# Identity function

In mathematics, an **identity function**, also called an **identity relation** or **identity map** or **identity transformation**, is a function that always returns the same value that was used as its argument. That is, for f being identity, the equality *f*(*x*) = *x* holds for all x.

## Definition

Formally, if *M* is a set, the identity function *f* on *M* is defined to be that function with domain and codomain *M* which satisfies

*f*(*x*) =*x*for all elements*x*in*M*.[1]

In other words, the function value *f*(*x*) in *M* (that is, the codomain) is always the same input element *x* of *M* (now considered as the domain). The identity function on M is clearly an injective function as well as a surjective function, so it is also bijective.[2]

The identity function *f* on *M* is often denoted by id_{M}.

In set theory, where a function is defined as a particular kind of binary relation, the identity function is given by the identity relation, or *diagonal* of *M*.[3]

## Algebraic properties

If *f* : *M* → *N* is any function, then we have *f* ∘ id_{M} = *f* = id_{N} ∘ *f* (where "∘" denotes function composition). In particular, id_{M} is the identity element of the monoid of all functions from *M* to *M*.

Since the identity element of a monoid is unique,[4] one can alternately define the identity function on *M* to be this identity element. Such a definition generalizes to the concept of an identity morphism in category theory, where the endomorphisms of *M* need not be functions.

## Properties

- The identity function is a linear operator, when applied to vector spaces.[5]
- The identity function on the positive integers is a completely multiplicative function (essentially multiplication by 1), considered in number theory.[6]
- In an n-dimensional vector space the identity function is represented by the identity matrix
*I*_{n}, regardless of the basis.[7] - In a metric space the identity is trivially an isometry. An object without any symmetry has as symmetry group the trivial group only containing this isometry (symmetry type
*C*_{1}).[8] - In a topological space, the identity function is always continuous.[9]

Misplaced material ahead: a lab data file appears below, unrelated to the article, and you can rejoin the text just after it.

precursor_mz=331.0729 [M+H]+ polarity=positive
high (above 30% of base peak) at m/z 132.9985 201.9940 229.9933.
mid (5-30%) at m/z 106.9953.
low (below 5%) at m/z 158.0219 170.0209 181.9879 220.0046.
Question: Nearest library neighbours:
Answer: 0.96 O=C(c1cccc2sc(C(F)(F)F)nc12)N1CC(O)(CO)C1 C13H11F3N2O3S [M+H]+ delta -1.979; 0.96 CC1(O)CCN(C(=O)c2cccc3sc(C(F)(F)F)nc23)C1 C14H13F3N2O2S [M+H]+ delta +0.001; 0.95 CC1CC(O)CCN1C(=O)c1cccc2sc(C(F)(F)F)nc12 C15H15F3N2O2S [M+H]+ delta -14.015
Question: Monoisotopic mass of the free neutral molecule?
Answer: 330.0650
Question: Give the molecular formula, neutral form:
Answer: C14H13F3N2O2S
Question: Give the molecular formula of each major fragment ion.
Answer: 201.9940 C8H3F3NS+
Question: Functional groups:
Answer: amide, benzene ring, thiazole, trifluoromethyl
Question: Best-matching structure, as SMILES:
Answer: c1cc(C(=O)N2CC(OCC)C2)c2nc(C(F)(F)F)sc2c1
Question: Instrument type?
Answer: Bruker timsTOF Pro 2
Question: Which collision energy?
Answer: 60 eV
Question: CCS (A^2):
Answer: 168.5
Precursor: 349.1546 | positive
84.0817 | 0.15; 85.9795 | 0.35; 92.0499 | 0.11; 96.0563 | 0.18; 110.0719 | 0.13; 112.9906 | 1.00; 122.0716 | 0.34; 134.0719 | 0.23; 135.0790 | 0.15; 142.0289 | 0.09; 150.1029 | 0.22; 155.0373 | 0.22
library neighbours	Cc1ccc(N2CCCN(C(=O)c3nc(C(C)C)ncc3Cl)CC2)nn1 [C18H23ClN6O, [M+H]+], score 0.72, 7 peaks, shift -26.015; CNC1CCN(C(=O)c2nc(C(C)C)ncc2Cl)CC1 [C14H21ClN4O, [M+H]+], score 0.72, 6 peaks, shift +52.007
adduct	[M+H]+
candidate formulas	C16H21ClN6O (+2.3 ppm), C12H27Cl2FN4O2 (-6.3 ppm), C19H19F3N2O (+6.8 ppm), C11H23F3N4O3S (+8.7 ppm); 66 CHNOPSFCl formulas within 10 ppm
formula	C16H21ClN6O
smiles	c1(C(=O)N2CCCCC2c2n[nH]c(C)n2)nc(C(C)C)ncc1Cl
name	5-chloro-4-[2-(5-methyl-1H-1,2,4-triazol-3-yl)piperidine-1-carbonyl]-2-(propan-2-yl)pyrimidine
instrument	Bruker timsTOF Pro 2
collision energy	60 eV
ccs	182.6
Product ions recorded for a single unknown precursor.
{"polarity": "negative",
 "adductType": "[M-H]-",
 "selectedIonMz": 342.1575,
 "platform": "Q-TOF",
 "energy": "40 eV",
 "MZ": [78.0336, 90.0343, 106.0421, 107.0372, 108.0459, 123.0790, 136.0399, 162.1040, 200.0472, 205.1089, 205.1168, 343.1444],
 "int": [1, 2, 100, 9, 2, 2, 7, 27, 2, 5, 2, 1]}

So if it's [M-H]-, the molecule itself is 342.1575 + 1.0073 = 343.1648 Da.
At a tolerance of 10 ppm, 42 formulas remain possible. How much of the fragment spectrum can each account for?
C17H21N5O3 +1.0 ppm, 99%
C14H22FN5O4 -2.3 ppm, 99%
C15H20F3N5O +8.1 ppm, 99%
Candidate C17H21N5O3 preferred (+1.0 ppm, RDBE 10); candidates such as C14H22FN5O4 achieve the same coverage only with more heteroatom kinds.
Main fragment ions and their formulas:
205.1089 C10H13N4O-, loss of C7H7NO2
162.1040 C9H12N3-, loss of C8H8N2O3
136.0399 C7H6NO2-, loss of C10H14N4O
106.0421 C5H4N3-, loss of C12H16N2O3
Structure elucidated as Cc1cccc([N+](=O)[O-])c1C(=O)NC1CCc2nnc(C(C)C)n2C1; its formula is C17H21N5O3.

- The identity function is idempotent.[10]

## See also

- Identity matrix
- Inclusion map

## References

- Knapp, Anthony W. (2006),
*Basic algebra*, Springer, ISBN 978-0-8176-3248-9 - Mapa, Sadhan Kumar (7 April 2014).
*Higher Algebra Abstract and Linear*(11th ed.). Sarat Book House. p. 36. ISBN 978-93-80663-24-1. -
*Proceedings of Symposia in Pure Mathematics*. American Mathematical Society. 1974. p. 92. ISBN 978-0-8218-1425-3....then the diagonal set determined by M is the identity relation...

- Rosales, J. C.; García-Sánchez, P. A. (1999).
*Finitely Generated Commutative Monoids*. Nova Publishers. p. 1. ISBN 978-1-56072-670-8.The element 0 is usually referred to as the identity element and if it exists, it is unique

- Anton, Howard (2005),
*Elementary Linear Algebra (Applications Version)*(9th ed.), Wiley International - D. Marshall; E. Odell; M. Starbird (2007).
*Number Theory through Inquiry*. Mathematical Association of America Textbooks. Mathematical Assn of Amer. ISBN 978-0883857519. - T. S. Shores (2007).
*Applied Linear Algebra and Matrix Analysis*. Undergraduate Texts in Mathematics. Springer. ISBN 978-038-733-195-9. - James W. Anderson,
*Hyperbolic Geometry*, Springer 2005, ISBN 1-85233-934-9 - Conover, Robert A. (2014-05-21).
*A First Course in Topology: An Introduction to Mathematical Thinking*. Courier Corporation. p. 65. ISBN 978-0-486-78001-6. - Conferences, University of Michigan Engineering Summer (1968).
*Foundations of Information Systems Engineering*.we see that an identity element of a semigroup is idempotent.